In summary, this study shows that COX-2 expression may be a determinant of drug efficacy for fluoropyrimidine therapy of colorectal cancer, thus bolstering the concept that coadministration of COX-2 inhibitors may improve the clinical outcome of conventional chemo/radiotherapy, but with the caveat that the beneficial effects of using COX-2 inhibitors probably vary according to the initial intratumoral COX-2 expression level. Independent studies are necessary to confirm the role of COX-2 expression in predicting tumor response to fluoropyrimidine-based chemotherapy in patients with colorectal cancer. Among further directions for research in this area would be to quantitatively determine the effects of COX-2 inhibitors on the antitumor efficacy of different classes of drugs and to elucidate the molecular mechanism of this enhancement.

The costs of publication of this article were defrayed in part by the payment of page charges. This article must therefore be hereby marked advertisement in accordance with 18 U.S.C. Section 1734 solely to indicate this fact.

1
Williams CS, DuBois RN. Prostaglandins endoperoxide synthase: why two isoforms?
Am J Physiol
1996
;
270
:
393
–400.
2
DuBois RN, Giardiello FM, Smalley WE. Non steroidal anti-inflammatory drugs, eicosanoids and colorectal cancer.
Gastroenterol Clin North Am
1996
;
25
:
773
–91.
3
Norrish AE, Jackson RT, McRae C. Non steroidal anti-inflammatory drugs and prostate cancer progression.
Int J Cancer
1998
;
77
:
511
–5.
4
Harris RE, Namboodiri KK, Farrar WB. Non steroidal anti-inflammatory drugs and breast cancer.
Epidemiology
1996
;
7
:
203
–5.
5
Tomozawa S, Tsuno NH, Sunami E, et al. Cycloxygenase-2 overexpression correlates with tumor recurrence, especially haematogenous metastasis of colorectal cancer.
Br J Cancer
2000
;
83
:
324
–8.
6
Madaan S, Abel PD, Chaudhary KS, et al. Cytoplasmic induction and overexpression of cyclooxygenase-2 in human prostate cancer: implications for prevention and treatment.
Br J Urol
2000
;
86
:
736
–41.
7
Hwang D, Scollard D, Byrne J, Levine E. Expression of cyclooxygenase 1 and cylooxygenase-2 in human breast cancer.
J Natl Cancer Inst
1998
;
90
:
455
–60.
8
Achiwa H, Yatabe Y, Hida T, et al. Prognostic significance of elevated cyclooxygenase-2 expression in primary resected lung adenocarcinomas.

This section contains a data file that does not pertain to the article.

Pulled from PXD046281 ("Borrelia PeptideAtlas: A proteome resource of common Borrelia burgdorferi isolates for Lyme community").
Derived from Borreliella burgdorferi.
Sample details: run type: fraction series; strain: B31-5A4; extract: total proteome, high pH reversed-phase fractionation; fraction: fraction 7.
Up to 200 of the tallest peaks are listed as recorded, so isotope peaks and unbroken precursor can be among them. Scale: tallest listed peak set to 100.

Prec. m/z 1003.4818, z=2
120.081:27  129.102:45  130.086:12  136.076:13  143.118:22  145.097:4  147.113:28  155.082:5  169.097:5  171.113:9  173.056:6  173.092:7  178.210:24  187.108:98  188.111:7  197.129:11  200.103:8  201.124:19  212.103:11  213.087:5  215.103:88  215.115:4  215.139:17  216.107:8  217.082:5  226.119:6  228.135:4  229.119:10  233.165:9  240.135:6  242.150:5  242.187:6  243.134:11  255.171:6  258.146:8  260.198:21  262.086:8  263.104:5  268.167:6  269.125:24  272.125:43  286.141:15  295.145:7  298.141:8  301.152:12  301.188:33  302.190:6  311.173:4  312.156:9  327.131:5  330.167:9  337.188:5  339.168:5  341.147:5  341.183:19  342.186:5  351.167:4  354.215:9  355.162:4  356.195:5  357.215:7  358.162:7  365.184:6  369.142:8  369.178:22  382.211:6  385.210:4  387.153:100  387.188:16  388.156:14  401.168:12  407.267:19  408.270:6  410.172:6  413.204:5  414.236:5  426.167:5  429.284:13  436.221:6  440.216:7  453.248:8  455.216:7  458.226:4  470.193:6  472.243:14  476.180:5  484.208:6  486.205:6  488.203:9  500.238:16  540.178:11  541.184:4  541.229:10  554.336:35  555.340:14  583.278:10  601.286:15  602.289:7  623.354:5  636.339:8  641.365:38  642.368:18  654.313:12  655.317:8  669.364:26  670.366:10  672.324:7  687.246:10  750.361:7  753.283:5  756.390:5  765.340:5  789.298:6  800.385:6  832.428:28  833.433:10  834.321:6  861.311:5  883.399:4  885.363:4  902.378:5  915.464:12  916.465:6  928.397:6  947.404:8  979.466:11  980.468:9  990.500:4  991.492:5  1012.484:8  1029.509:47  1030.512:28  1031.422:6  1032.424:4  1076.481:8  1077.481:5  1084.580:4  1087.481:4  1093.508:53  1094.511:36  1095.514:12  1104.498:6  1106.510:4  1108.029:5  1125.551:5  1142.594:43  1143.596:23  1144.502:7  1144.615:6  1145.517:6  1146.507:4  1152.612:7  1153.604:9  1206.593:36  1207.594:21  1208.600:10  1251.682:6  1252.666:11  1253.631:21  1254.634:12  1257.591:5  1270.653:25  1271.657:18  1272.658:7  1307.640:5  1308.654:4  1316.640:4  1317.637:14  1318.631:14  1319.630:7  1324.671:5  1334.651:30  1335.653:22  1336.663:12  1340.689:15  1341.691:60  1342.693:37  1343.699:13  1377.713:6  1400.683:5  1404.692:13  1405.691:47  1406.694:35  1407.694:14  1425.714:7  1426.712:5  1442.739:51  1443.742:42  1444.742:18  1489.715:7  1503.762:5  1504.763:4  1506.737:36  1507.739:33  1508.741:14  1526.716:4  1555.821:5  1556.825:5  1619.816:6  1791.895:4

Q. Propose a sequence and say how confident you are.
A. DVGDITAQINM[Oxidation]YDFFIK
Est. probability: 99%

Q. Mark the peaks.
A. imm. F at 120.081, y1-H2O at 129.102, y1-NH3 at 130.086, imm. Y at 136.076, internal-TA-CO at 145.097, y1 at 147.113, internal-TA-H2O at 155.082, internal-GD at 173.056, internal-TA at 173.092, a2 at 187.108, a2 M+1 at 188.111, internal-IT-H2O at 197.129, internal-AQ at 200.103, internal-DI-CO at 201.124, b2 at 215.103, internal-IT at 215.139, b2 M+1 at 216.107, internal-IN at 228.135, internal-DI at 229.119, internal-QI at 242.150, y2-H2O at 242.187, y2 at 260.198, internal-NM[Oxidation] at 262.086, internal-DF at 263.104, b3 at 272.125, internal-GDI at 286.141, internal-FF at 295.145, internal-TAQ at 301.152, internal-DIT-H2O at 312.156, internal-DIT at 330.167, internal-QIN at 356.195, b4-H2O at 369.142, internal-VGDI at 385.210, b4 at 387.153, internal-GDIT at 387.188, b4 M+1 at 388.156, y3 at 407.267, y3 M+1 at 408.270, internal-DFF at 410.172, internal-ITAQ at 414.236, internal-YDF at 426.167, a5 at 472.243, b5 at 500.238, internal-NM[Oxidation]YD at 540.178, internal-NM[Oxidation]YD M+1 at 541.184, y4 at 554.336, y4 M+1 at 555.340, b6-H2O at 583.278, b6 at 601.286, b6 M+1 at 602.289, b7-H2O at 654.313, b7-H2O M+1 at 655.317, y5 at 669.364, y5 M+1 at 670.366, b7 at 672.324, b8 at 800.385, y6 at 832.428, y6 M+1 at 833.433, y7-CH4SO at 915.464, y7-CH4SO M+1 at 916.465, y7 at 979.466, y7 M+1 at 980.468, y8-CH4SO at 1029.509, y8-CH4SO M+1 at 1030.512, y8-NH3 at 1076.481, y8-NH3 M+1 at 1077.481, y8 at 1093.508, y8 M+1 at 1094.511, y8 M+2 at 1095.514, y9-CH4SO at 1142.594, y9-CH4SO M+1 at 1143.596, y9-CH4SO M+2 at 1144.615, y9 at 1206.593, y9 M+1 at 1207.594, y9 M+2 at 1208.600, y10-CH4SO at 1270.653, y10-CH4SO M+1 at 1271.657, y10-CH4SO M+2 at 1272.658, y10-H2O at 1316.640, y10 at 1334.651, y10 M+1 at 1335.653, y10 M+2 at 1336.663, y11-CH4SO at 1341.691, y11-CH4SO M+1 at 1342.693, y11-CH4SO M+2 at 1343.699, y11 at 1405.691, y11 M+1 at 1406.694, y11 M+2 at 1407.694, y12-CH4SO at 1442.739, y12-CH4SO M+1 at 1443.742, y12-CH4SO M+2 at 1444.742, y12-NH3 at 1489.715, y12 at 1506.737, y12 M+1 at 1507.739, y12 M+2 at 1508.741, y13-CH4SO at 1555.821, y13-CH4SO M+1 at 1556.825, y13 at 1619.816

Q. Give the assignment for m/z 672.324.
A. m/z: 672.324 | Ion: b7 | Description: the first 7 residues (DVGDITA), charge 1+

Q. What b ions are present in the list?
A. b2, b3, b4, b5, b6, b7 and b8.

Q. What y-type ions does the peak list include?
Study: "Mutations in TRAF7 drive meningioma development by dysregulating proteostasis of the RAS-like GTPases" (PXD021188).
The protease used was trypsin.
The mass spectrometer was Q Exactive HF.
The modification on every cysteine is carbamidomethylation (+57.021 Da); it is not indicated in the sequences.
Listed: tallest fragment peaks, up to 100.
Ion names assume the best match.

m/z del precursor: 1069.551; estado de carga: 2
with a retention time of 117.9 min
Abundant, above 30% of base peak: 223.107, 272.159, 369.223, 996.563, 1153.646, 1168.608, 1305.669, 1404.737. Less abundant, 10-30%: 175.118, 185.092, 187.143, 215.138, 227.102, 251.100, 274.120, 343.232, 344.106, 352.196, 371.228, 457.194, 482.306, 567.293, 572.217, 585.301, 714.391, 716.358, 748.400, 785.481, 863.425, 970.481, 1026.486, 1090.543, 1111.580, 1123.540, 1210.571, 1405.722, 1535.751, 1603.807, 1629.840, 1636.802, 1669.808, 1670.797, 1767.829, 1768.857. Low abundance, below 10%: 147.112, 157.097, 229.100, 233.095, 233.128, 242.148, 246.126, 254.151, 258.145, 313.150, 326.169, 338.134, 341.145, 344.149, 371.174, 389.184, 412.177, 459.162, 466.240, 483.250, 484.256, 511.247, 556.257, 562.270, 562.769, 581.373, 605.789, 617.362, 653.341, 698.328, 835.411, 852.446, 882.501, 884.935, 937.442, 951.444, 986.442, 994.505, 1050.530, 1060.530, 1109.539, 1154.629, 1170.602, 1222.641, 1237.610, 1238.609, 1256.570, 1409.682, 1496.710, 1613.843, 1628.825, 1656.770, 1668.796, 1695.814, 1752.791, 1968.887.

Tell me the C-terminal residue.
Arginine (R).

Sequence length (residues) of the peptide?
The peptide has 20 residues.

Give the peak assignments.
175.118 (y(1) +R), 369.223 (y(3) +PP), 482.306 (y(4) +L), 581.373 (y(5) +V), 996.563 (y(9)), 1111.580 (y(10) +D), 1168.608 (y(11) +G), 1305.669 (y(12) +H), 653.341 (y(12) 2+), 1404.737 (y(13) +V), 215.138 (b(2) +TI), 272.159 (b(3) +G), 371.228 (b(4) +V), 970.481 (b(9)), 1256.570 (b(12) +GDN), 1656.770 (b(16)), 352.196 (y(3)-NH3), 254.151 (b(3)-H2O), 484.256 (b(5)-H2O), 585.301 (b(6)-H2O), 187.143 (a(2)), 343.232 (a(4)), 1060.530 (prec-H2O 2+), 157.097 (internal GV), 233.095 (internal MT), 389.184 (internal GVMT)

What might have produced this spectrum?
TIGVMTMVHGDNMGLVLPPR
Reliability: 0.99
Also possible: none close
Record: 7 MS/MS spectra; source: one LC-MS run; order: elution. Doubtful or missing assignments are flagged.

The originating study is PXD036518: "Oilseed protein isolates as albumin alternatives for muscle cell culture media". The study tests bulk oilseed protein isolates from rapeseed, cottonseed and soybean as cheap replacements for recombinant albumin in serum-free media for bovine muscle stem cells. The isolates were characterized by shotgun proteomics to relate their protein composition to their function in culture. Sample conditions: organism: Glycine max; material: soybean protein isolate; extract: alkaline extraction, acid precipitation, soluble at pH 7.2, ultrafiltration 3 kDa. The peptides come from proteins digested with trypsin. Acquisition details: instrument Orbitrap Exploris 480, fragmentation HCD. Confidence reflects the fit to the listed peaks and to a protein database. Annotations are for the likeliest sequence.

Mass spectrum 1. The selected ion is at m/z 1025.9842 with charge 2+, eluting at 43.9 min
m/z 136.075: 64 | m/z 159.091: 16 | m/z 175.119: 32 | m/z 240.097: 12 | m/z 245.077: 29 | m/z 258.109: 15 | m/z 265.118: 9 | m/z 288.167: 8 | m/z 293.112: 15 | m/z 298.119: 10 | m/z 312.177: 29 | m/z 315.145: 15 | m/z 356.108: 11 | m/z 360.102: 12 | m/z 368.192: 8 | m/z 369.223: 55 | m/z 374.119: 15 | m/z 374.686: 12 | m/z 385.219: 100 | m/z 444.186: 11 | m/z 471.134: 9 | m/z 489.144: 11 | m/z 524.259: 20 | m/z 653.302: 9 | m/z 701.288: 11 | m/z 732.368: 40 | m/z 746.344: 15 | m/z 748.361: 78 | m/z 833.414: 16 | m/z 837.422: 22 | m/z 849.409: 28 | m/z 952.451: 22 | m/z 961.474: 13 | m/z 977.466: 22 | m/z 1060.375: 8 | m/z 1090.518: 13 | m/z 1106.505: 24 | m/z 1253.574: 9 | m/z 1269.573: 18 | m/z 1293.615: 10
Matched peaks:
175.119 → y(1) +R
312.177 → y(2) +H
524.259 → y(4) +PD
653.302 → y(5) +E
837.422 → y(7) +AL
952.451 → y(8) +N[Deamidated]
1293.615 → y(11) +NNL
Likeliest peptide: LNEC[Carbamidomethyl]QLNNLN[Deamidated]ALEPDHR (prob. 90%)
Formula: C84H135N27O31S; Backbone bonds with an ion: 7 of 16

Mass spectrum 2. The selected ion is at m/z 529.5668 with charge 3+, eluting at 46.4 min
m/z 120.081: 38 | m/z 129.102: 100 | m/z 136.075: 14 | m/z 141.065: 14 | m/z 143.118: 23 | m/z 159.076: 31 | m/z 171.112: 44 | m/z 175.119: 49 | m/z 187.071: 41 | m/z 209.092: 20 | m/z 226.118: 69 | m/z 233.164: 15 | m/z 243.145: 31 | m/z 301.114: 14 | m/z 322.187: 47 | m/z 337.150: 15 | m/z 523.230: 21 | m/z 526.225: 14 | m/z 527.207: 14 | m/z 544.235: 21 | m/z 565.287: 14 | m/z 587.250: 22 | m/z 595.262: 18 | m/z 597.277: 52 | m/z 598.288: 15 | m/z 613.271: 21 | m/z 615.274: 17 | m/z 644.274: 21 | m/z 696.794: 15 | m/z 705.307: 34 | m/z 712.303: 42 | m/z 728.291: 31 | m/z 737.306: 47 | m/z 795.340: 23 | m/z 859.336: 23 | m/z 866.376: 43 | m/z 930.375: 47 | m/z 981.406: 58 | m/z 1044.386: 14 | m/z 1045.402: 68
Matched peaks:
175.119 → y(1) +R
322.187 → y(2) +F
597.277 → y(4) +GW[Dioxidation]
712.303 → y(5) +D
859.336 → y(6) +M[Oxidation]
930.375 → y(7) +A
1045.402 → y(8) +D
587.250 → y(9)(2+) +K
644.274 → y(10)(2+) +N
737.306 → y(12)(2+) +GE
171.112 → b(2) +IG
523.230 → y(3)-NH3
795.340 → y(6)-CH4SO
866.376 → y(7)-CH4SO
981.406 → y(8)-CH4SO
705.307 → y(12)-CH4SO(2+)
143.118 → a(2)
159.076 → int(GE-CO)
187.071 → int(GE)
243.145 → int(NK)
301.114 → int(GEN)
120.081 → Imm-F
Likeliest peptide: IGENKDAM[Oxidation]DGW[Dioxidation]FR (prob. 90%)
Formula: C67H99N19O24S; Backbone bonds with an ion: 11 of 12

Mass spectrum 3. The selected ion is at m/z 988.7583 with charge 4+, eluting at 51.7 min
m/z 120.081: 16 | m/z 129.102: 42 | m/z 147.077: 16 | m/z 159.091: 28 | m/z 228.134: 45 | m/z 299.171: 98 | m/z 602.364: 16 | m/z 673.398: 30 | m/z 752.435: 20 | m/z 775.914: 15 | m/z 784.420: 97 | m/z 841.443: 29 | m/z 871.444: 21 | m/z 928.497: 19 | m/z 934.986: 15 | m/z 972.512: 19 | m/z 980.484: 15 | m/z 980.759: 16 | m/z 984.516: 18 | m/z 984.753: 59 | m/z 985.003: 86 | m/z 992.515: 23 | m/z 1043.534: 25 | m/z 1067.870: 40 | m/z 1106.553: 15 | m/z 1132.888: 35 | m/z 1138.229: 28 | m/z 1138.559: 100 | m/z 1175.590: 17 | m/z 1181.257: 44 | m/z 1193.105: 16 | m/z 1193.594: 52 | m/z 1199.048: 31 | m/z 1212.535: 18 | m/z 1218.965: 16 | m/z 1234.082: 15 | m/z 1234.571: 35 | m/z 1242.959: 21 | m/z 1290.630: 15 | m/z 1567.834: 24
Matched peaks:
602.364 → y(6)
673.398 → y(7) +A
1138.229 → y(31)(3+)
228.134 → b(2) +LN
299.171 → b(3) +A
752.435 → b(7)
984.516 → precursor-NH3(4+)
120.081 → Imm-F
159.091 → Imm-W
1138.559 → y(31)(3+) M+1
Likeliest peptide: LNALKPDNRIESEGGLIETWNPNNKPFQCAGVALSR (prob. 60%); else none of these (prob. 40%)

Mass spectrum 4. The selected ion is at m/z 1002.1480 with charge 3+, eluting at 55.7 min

Clin Cancer Res
1999
;
5
:
1001
–5.
9
Sheehan KM, Sheahan K, O'Donoghue DP, et al. The relationship between cyclooxygenase-2 expression and colorectal cancer.
JAMA
1999
;
282
:
1254
–7.
10
Liu XH, Yao S, Kirschenbaum A, Levine AC. NS389, a selective cyclooxygenase-2 inhibitor, induces apoptosis and down-regulates bcl-2 expression in LNCaP cells.
Cancer Res
1998
;
58
:
4245
–9.
11
Elder D J, Halton DE, Hague A, Paraskeva C. Induction of apoptotic cell death in human colorectal carcinoma cell lines by a cyclooxygenase-2 (COX-2) selective nonsteroidal anti-inflammatory drug: independence from COX-2 protein expression.
Clin Cancer Res
1997
;
3
:
1679
–83.
12
Sheng H, Shao J, Morrow JD, Beauchamp RD, DuBois RN. Modulation of apoptosis and Bcl-2 expression by prostaglandin E2 in human colon cancer cells.
Cancer Res
1998
;
58
:
362
–6.
13
Tsujii M, Dubois RN. Alterations in cellular adhesion and apoptosis in epithelial cells overexpressing prostaglandin endoperoxide synthase 2.
Cell
1995
;
83
:
493
–501.
14
Tsujii M, Kawano S, Dubois RN. Cyclooxygenase-2 expression in human colon cancer cells increases metastatic potential.
Proc Natl Acad Sci U S A
1997
;
94
:
3336
–40.
15
Tsujii M, Kawano S, Tsuji S, Sawaoka H, Hori M, Dubois RN. Cyclooxygenase regulates angiogenesis induced by colon cancer cells.
Cell
1998
;
93
:
705
–16.
16
Souza FR, Shewmake K, Beer GD, Cryer B, Spechler JS. Selective inhibition of cyclooxygenase-2 supresses growth and induces apoptosis in human esophageal adenocarcinoma cells.
Cancer Res
2000
;
60
:
5767
–72.
17
Hida T, Yatabe Y, Achiwa H, et al. Increased expression of cyclooxygenase 2 occurs frequently in human lung cancers, specifically in adenocarcinomas.
Cancer Res
1998
;
58
:
3761
–4.
18
Brabender J, Park J, Metzger R, et al. Prognostic significance of cyclooxygenase-2 mRNA expression in non-small cell lung cancer.
Ann Surg
2002
;
235
:
440
–3.
19
Mann M, Sheng H, Shao J, et al. Targeting cyclooxygenase 2 and HER-2/neu pathways inhibits carcinoma growth.
Gastroenterology
2001
;
120
:
1713
–9.
20
Dempke W, Rie C, Grothey A, Schmoll H-J. Cyclooxygenase-2: a novel target for chemotherapy?
J Cancer Res Clin Oncol
2001
;
127
:
411
–7.
21
Sweeney C. Why cyclooxygenase-2 inhibition plus chemotherapy?
Am J Clin Oncol
2003
;
26
:
S122
–5.
22
Ratnasinghe D, Daschner PJ, Anver MR, et al. Cyclooxygenase-2, P-glycoprotein-170 and drug resistance; is chemoprevention against multidrug resistance possible?
Anticancer Res
2001
;
21
:
2141
–7.
23